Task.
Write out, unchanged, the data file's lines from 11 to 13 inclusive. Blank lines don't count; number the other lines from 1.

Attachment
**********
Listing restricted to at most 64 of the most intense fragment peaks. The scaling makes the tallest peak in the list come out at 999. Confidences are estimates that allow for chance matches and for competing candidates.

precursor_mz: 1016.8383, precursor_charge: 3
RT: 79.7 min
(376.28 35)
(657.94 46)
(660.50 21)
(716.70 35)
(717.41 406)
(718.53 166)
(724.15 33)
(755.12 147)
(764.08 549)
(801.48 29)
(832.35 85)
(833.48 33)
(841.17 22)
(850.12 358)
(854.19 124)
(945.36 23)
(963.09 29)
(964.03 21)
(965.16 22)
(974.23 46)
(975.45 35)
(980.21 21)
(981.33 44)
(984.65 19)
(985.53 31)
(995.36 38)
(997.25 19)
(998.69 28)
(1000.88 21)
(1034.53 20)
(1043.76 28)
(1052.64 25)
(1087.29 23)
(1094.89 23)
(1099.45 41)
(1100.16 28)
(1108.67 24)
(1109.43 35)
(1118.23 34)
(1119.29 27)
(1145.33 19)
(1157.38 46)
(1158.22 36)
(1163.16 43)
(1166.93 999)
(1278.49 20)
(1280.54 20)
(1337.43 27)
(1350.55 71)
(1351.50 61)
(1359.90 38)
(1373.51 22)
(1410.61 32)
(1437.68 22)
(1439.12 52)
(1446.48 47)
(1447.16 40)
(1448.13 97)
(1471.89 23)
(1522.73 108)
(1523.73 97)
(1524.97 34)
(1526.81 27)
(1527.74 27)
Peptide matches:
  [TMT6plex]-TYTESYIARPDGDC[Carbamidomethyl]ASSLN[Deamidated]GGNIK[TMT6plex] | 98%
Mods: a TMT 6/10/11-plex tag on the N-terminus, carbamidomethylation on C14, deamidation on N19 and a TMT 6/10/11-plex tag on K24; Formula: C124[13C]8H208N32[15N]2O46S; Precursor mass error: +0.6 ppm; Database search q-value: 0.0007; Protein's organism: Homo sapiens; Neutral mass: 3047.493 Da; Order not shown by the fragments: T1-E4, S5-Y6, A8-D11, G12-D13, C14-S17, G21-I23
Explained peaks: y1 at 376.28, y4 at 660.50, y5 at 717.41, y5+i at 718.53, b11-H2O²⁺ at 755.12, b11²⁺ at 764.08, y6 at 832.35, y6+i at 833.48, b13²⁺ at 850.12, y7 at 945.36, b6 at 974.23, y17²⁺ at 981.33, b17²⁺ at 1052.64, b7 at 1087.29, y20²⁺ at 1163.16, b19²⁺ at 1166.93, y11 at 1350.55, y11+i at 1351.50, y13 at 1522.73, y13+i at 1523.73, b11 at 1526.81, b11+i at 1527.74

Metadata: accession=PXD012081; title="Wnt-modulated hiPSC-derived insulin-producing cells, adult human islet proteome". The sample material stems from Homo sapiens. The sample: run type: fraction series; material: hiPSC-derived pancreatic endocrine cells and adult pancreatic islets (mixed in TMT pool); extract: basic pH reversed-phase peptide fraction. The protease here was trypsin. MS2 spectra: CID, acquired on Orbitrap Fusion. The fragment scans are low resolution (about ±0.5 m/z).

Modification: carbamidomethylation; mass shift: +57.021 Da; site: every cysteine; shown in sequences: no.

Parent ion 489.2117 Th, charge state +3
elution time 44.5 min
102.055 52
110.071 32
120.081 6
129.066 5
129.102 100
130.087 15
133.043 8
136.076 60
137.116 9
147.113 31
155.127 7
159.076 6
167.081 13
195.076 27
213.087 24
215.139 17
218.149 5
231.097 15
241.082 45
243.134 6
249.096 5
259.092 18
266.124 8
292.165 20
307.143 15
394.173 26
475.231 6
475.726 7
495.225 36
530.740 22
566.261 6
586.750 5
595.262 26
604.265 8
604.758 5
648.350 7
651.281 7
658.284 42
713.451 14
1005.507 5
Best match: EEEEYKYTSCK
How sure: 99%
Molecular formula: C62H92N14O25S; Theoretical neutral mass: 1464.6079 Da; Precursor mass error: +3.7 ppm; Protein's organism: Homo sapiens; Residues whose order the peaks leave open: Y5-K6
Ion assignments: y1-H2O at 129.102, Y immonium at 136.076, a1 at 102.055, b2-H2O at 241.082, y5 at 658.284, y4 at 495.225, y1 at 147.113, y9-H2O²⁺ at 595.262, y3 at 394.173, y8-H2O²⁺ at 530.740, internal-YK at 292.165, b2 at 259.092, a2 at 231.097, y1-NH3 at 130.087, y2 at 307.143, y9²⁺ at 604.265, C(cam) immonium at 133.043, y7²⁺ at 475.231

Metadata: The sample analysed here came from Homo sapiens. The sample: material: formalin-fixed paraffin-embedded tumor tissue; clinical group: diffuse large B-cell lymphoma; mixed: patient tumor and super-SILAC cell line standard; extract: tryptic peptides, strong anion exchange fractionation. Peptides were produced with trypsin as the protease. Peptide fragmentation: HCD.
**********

(755.12 147)
(764.08 549)
(801.48 29)